The biography of steel

Bourdieu defined habitus as ‘history transformed into nature through the amnesia of genesis’. The urban landscape, seemingly robust and immovable, in contradistinction to our temporary and precarious lives is imposed on us as given, natural and unchanging. Two basic materials stabilise it: concrete and steel, the two becoming a single flesh to make reinforced concrete, a weapon of mass construction.

If we follow the trucks as they rush to the construction sites to empty the concrete they carry in their bellies – the «cows» as the cement workers call them – they will lead us to the silos that feed them and the furnaces nested in those plants. These furnaces burn the clinker to bind the sand – mined from rivers and quarries around the city – with water and make the concrete that is carefully unloaded in liquified form onto the steel rods at the construction sites.

The biography of concrete is simple to trace compared to that of steel. Steel’s circulation is not easy to track. For steel’s biography to be written, it’s not the  of truckers we need to follow but the  scrap collectors.


Ramadan carries his heavy trailer on Giannitson Street, scanning Thessaloniki’s West side for leftover metal. The iron trailer he drags is sponsored by a blacksmith who now trades in scrap iron, yet the benefactor is not the selfless creature of the heavens. He assembled scattered iron bars from his scrapyard, welded them and made a masterpiece provided to Ramadan, priced at 100 euros – with an interest of a pound of flesh per day – to collect his harvest from the city’s garbage bins, to locate the dismantled space abandoned daily either on the sidewalks or inside the long abandoned carcasses of buildings left dead by debt. 

He has divided the surface of the trailer, placing large carton boxes to sort his harvest quickly, on the spot: a carton box for iron, one for copper, one for bronze, one for aluminium, one for items of potentially high value that Ramadan cannot value himself. After so much exposure to the hardships of this casual labor, he is trained to quickly calculate the weight of his harvest, translate it into the approximate money sum to estimate early on the day whether the sum will be enough to buy him the products to meet his daily needs. That is as far as his plans can reach.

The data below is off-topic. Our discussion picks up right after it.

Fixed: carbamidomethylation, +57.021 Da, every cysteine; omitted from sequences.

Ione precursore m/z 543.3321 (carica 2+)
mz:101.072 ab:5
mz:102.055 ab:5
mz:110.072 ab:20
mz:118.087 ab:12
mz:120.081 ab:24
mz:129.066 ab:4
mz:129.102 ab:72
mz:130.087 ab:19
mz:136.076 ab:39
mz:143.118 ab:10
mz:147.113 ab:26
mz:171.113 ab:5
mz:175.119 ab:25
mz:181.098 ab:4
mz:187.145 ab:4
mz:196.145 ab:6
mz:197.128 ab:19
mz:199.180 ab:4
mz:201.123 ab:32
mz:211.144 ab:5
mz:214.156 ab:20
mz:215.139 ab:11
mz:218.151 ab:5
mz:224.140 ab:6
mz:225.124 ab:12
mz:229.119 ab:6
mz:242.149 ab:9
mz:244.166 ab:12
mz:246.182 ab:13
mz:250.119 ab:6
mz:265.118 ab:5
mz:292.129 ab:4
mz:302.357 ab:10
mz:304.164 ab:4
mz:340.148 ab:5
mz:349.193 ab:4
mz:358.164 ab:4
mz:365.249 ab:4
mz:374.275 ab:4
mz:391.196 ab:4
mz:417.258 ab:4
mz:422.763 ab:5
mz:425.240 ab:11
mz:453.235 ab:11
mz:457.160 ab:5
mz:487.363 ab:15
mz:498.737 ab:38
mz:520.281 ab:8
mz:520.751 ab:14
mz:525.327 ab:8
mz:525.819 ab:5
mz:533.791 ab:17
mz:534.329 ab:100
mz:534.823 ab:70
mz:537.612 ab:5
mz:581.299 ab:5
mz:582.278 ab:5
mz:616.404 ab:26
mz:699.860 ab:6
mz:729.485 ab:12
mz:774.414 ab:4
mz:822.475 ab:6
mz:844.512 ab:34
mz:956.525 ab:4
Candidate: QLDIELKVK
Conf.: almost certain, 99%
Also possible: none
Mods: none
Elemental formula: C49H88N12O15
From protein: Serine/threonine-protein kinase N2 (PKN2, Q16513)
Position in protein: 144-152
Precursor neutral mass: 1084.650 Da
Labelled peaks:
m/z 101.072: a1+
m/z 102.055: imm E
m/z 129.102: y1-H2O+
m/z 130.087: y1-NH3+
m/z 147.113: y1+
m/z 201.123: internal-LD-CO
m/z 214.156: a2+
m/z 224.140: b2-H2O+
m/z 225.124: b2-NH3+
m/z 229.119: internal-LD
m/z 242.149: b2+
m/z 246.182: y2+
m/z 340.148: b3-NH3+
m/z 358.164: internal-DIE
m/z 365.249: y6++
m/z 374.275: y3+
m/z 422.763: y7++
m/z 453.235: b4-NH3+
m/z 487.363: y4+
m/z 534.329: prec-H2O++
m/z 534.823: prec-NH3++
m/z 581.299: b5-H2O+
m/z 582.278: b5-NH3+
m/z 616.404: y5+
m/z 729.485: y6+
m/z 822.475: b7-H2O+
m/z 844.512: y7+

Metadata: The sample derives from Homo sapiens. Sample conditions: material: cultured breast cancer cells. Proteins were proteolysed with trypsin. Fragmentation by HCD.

The price of scrap

The scrapyard owners trust capped the prices. At best, iron fetches 17 cents/pound, aluminium 1 euro, bronze 3, and copper can go as high as 5. This is the highest the price can get, but there is no bottom. How low the price can drop depends on three fundamental factors: 

(i) the immediacy of the collectors’ need. If the collector is facing the need to eat immediately and if this is apprehended by the scrapper, he might be pushed to sell a day’s harvest for the price of a sandwich to be consumed on the spot to give him the calorie inputs necessary to keep him going; something I saw repeating time and again.. If the collector needs to get rid of a stolen object the room for negotiation is thin as the the scrapper’s refusal increases the chances of his arrest.

(ii) ethnicity and affiliations. If the collector’s ethnicity is related to that of the merchant or not, determines whether their bond is stronger than a simple transaction and is regulated by custom that prohibits the extreme exploitation over the collector.  

(iii) But mostly it depends on how vast the surplus population is. If the collectors are numerous, they are easily replaced, but if they are not, their redundancy costs the scrapper an indispensable worker.

At its peak, the Greek debt crisis provided surplus people in abundance, recruited from unexpected places. It was no longer the refugees and the Roma who had to slave off to the scrappers, but also the new poor, the ‘guys next door’ who suddenly lost their secure jobs, their houses, the ground under their feet, and started selling property to pay debts or get food. 

The value chain of scrap was also hit hard. The crisis sacked those scrappers who were exposed to debt and rent, but strengthened those who owned unencumbered land and had enough money to withstand the pressure. They could buy whatever the old and new poor handed over to them for a scruple of its value, stored it and waited until the price went up to sell dear. Now!


Kathimerini’s frontpage is the daily prayer of the Greek liberals, yet the prayer of November 3rd included an extract from a speech smothered with hate. The scribbler of a piece entitled ’the vulnerable social groups’ writes: ’I don’t disagree that members of vulnerable social groups do hard and unhealthy jobs. It is not easy to grab copper, railway or telecommunication cables. The state has provided them with housing so they don’t have to live in nomadic camps, yet they continued to live the way they lived in the camps.»